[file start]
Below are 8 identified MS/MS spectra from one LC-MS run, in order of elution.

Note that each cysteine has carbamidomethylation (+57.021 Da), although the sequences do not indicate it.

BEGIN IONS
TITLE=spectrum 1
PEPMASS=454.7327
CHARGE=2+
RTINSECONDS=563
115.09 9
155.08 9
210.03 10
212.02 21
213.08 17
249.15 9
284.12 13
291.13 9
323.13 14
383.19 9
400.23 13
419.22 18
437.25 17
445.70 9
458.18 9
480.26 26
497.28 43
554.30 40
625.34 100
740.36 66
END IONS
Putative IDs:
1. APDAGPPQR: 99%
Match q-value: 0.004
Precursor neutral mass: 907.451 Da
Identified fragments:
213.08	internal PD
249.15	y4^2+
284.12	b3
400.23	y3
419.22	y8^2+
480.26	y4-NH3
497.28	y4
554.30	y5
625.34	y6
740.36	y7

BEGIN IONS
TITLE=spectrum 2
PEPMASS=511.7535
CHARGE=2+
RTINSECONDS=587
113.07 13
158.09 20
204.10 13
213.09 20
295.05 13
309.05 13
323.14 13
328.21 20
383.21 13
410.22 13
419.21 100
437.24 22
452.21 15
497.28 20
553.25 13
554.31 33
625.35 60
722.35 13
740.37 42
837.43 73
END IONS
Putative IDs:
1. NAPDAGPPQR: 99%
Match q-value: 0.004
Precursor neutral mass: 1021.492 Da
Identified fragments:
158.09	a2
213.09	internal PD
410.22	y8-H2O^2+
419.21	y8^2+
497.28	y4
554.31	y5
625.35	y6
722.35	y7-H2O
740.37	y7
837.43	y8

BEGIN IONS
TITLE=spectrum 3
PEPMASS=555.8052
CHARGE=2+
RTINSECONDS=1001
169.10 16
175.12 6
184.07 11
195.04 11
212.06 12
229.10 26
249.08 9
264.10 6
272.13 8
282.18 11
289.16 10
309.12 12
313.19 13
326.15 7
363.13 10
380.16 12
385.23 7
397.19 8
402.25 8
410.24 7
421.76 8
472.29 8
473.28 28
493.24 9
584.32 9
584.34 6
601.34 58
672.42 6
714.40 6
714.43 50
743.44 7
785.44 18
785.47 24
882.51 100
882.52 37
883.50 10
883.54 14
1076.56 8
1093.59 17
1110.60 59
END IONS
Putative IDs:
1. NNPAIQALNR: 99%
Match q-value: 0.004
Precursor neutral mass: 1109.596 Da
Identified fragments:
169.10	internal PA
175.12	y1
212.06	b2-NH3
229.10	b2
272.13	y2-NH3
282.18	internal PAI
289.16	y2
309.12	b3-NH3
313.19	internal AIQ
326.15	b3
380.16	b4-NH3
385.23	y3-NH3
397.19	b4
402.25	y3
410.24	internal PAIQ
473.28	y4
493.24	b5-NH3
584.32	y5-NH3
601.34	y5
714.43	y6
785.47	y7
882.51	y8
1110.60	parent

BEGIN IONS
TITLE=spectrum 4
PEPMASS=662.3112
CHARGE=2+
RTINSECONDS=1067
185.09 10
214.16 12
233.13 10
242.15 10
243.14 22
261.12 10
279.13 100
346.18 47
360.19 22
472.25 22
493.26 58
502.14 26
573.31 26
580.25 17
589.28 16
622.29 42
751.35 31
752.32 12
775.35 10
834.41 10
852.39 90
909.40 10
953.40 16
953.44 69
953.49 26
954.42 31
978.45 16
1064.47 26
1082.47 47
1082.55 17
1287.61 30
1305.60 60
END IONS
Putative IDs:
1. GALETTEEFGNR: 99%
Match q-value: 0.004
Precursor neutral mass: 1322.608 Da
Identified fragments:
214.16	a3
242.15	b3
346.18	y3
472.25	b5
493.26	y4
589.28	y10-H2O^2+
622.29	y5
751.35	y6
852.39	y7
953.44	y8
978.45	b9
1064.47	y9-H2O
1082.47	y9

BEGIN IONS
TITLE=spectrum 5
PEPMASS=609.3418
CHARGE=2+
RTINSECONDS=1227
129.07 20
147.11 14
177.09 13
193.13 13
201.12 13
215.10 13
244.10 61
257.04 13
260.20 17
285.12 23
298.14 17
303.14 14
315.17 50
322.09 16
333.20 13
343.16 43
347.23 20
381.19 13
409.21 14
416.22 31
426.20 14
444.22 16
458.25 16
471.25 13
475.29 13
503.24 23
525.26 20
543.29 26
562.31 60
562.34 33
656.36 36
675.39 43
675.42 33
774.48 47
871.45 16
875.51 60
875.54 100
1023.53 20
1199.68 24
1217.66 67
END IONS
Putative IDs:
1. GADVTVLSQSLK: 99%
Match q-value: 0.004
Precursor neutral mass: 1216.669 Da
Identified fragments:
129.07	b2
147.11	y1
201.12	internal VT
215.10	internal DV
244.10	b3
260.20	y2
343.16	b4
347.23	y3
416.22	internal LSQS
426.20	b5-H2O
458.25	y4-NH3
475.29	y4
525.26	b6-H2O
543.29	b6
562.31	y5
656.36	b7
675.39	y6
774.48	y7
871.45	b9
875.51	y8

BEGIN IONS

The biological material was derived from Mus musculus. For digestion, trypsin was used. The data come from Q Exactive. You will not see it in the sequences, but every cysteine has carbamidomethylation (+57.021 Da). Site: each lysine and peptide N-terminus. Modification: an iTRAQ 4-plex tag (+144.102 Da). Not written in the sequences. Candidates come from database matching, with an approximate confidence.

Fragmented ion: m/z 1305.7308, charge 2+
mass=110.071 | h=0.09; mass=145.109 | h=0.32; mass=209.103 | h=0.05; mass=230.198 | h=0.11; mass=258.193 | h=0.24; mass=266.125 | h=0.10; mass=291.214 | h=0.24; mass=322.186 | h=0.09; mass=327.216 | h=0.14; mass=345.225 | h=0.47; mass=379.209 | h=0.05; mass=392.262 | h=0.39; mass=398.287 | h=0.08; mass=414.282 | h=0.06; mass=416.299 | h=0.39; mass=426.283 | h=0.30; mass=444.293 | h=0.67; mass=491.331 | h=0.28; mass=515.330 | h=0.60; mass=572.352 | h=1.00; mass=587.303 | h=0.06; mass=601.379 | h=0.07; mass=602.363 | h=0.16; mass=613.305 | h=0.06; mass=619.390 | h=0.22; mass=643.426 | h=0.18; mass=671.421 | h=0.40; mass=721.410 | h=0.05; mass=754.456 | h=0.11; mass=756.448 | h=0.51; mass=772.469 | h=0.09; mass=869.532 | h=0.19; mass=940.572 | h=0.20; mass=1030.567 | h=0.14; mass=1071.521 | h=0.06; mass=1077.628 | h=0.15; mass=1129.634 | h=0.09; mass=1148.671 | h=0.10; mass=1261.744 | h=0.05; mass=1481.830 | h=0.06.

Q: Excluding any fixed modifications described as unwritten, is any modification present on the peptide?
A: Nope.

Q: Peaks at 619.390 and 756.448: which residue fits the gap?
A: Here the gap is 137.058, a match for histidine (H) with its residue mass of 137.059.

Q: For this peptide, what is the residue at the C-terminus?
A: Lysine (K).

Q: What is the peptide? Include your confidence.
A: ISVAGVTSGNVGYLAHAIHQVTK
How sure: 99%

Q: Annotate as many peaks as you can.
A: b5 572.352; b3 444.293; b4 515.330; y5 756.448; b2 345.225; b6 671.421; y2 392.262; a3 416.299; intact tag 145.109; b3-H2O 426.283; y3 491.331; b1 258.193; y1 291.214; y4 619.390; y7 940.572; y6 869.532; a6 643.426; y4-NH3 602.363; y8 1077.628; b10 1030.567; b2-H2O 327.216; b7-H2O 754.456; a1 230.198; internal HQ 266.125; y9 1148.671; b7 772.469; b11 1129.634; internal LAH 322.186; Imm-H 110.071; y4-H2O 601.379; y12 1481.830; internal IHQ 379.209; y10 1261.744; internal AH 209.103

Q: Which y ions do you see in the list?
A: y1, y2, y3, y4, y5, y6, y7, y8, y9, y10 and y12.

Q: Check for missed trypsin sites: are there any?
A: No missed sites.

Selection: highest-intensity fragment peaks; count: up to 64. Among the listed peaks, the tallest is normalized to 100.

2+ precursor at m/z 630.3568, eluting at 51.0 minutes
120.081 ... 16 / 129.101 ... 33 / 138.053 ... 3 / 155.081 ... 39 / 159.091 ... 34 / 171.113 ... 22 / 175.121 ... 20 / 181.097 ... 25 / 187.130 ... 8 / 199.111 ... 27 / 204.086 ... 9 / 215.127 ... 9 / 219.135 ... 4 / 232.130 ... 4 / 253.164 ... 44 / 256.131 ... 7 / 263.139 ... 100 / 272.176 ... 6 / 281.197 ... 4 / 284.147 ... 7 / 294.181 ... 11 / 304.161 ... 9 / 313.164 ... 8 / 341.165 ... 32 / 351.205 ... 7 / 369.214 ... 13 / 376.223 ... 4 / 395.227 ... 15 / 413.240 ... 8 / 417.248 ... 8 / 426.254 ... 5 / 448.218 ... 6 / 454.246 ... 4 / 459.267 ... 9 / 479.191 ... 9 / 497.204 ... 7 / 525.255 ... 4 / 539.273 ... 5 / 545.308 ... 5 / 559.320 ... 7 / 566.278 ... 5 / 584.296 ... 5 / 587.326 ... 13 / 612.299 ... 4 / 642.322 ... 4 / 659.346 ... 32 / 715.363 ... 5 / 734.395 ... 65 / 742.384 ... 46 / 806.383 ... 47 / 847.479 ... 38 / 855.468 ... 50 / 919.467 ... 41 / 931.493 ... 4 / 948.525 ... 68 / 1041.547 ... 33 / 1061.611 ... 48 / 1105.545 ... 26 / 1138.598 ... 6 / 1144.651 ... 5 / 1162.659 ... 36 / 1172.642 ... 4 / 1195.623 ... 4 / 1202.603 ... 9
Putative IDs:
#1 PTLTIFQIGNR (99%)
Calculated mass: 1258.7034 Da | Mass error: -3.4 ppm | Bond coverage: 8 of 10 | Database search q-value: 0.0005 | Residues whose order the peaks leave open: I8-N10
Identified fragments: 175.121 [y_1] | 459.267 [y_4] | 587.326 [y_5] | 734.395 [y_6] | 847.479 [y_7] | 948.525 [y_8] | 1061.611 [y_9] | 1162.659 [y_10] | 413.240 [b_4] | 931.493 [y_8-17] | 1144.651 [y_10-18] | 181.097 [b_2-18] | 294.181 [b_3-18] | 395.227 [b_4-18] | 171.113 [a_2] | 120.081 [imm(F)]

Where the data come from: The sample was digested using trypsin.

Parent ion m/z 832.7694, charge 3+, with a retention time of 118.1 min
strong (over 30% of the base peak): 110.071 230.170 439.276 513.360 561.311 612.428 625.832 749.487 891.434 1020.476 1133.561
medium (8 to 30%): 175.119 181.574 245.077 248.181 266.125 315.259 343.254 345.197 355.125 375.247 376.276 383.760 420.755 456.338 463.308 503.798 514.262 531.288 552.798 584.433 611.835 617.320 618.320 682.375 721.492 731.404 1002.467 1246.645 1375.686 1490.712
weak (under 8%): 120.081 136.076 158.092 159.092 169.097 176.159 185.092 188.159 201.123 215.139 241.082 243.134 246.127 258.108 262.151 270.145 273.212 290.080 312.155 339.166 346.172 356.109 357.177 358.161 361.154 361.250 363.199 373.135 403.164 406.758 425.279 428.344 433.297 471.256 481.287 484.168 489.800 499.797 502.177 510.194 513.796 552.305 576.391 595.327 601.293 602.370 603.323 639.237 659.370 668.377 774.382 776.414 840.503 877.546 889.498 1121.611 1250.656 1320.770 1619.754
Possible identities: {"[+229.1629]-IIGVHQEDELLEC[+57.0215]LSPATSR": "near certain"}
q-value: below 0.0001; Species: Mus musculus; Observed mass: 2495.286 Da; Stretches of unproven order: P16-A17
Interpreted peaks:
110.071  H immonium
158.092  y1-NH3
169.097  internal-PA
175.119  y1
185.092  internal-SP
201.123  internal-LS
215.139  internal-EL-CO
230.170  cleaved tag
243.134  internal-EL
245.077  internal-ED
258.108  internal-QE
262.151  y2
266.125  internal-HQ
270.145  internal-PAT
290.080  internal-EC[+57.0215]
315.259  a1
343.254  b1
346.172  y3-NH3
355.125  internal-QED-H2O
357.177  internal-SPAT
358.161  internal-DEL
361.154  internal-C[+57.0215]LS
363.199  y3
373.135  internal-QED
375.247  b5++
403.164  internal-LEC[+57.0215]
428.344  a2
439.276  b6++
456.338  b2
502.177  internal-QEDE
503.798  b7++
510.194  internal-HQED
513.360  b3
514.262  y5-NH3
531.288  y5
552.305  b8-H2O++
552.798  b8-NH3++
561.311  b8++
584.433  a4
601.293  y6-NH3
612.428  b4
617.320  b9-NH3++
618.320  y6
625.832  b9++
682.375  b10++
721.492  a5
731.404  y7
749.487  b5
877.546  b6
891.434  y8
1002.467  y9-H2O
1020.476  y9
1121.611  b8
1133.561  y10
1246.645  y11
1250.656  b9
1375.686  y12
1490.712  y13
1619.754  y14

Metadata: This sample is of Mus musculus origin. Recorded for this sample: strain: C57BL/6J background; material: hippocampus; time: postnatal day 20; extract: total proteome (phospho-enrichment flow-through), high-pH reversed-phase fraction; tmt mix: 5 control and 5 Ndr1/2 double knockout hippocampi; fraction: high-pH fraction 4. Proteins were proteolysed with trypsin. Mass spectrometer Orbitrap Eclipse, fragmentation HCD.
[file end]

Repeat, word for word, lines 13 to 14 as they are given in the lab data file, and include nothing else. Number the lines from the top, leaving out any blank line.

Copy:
249.15 9
284.12 13